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Treating Sleep Apnea May Lower Heart Risks

For obese patients, weight loss is recommended, too, expert says

WebMD News from HealthDay

By Amy Norton

HealthDay Reporter

WEDNESDAY, June 11, 2014 (HealthDay News) -- Treating sleep apnea might lead to more than a better night's sleep. It can also reduce blood pressure and other threats to heart health, two new studies show.

Sleep apnea is a common disorder in which the airways constrict during sleep, leading to repeated stops and starts in breathing. The telltale signs include chronic loud snoring, with periodic gasps or choking -- and, for many people, daytime drowsiness because of poor sleep.

But the effects go beyond fatigue. Studies suggest those pauses in breathing stress the nervous system, boosting blood pressure and inflammation in the arteries.

What's more, people with sleep apnea appear to be at increased risk of heart attack and stroke.

But the new studies, reported June 12 in the New England Journal of Medicine, turned up some good news. The most common treatment for sleep apnea -- continuous positive airway pressure (CPAP) -- can curb high blood pressure in people with existing heart disease, one study showed.

And for obese people, shedding some weight appears to lower blood fats and other heart disease risks, the other study concluded.

Experts said the findings underscore the importance of detecting sleep apnea, which affects 18 million American adults, according to the National Sleep Foundation.

"Sleep apnea is quite common, but it often goes undiagnosed," said Dr. Daniel Gottlieb, a sleep specialist at Brigham and Women's Hospital in Boston, who led one of the studies.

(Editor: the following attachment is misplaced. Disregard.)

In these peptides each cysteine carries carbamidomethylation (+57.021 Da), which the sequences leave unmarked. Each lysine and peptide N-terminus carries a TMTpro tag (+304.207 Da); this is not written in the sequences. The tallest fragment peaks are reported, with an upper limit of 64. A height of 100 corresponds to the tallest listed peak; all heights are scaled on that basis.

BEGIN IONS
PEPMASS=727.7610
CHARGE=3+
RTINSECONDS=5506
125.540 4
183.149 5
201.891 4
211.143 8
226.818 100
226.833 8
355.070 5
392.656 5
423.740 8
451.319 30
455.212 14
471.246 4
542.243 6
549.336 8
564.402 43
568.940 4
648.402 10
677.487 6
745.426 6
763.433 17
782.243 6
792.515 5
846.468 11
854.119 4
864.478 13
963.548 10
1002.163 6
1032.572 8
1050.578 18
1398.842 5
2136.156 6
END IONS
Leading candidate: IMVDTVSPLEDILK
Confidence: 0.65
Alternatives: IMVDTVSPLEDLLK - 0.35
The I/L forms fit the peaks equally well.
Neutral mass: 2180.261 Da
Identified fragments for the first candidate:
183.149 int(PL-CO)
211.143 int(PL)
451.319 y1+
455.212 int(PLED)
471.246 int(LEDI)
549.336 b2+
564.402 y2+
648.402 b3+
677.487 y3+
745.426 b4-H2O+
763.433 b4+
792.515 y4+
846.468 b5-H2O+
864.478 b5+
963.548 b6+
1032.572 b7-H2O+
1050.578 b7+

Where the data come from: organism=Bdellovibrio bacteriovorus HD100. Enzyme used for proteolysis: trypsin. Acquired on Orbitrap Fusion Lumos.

"Treatment with CPAP may, in addition to improving sleep apnea symptoms, lower risk factors for heart attack and stroke," Gottlieb said.

For their study, Gottlieb and his team recruited 318 patients who had sleep apnea, plus heart disease or multiple risk factors for it, including high blood pressure, high cholesterol and diabetes.

The patients were randomly assigned to one of three treatments: education on good sleep habits, or either supplemental oxygen or a CPAP machine to be used at night.

CPAP is the treatment of choice for sleep apnea. The device comes with a mask that covers the mouth and nose, sending pressurized air into the throat. That keeps the throat structures from constricting and cutting off oxygen, but it can also be unpleasant.

"People who can't tolerate CPAP can get supplemental oxygen as a 'salvage' therapy," Gottlieb said. "That's easier to manage, because it's just a nasal cannula [flexible tube under the nose], and the air isn't pressurized."

But it's less effective for lowering blood pressure, Gottlieb's team found. Over 12 weeks, CPAP patients' blood pressure dipped by an average of 2 to 3 points compared with the other two groups.

That might not sound like a big difference. "But with high blood pressure, we say that every [point] matters," said Dr. Sripal Bangalore, a cardiologist at NYU Langone Medical Center in New York City.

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